An overview of white-collar crime

Does anyone rob a bank these days? Maybe someone does, but it doesn’t happen very often and not in the traditional way, with pointing guns and stockings in your head. The world has changed and so has crime. Today, criminals are more and more often found in offices and corporate headquarters. These people who usually work from 8 a.m. to 4 p.m. and wear clean suits might appear the most boring workers of all, but since they have access and knowledge of many kind of information, it might happen that the opportunity makes a thief.

There are many kinds of financial crimes. Or the more accurate term is white-collar crimes, which comes from the clothing that office workers usually wear. White-collar crime is done by an individual, a corporation or another organized group. It’s good to note that there is also a term corporate crime, which overlaps partly with the white-collar crime. Financial crimes are put into practice alongside the business or benefiting from it. Primal aim is monetary gain. Victims vary from individuals to governments and whole economies.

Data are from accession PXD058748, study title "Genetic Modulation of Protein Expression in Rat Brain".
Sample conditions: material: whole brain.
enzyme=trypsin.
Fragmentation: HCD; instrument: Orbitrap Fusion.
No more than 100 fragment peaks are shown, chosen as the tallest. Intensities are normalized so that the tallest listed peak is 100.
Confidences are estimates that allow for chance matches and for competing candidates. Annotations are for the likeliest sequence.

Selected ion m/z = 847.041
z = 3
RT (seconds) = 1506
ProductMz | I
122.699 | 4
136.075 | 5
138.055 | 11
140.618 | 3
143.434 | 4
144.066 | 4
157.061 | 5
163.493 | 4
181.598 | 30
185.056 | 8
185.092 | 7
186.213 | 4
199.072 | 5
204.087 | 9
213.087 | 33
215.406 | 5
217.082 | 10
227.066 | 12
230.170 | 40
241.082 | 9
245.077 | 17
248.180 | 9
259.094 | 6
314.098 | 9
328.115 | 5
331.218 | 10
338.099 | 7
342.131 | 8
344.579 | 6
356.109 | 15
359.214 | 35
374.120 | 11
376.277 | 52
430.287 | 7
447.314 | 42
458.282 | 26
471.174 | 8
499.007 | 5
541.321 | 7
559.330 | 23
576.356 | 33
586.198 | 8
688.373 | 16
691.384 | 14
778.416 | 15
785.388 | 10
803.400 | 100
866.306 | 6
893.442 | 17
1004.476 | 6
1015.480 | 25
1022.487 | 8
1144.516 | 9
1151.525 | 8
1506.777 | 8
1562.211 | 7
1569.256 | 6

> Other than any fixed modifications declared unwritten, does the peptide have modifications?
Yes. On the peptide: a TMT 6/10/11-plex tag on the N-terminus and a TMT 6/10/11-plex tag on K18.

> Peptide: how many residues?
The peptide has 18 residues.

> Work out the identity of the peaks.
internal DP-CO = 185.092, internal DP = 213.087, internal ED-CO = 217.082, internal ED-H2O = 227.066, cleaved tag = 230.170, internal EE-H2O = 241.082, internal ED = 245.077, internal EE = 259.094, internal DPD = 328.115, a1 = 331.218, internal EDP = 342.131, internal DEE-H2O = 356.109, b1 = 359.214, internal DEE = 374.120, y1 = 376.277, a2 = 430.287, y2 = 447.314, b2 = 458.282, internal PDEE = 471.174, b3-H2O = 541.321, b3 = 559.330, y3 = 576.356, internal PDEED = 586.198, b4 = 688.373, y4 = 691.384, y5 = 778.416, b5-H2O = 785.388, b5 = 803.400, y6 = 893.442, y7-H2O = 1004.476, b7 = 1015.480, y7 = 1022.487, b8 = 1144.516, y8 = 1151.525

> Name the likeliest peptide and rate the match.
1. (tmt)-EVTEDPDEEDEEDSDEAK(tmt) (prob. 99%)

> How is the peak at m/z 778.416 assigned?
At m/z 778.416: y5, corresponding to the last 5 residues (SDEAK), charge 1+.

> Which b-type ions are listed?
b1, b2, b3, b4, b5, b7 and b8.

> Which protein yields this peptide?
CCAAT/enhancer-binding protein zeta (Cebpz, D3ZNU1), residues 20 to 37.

About false accounting

It’s firms legal responsibility to do accounting and it’s very strictly regulated. It can of course happen that something gets forgotten or is booked wrongly. If a firm can clarify that kind of accidents or present a good explanation, a crime has not been committed. But all intended manipulation and covering of information are punishable deeds. The culprit does these things to cover his/hers tracks and to avoid consequences. Made-up content is also a way to confuse the people who read the information. Behind the false accounting may exist bribery, tax evasion and money laundering. (Koivu & Ranta-Aho & Vuoti 2010.)

Finnish criminal law imposes penalty for a minimum sentence for false accounting. Maximum is two years’ imprisonment, unless the crime is viewed as felony. Then the imprisonment is from four months to a maximum of four years. ( According to Statistics Finland 759 cases of false accounting took place in Finland in 2012.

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One Response to An overview of white-collar crime

  1. hocuspocus10 says:

    Interesting subject. 🙂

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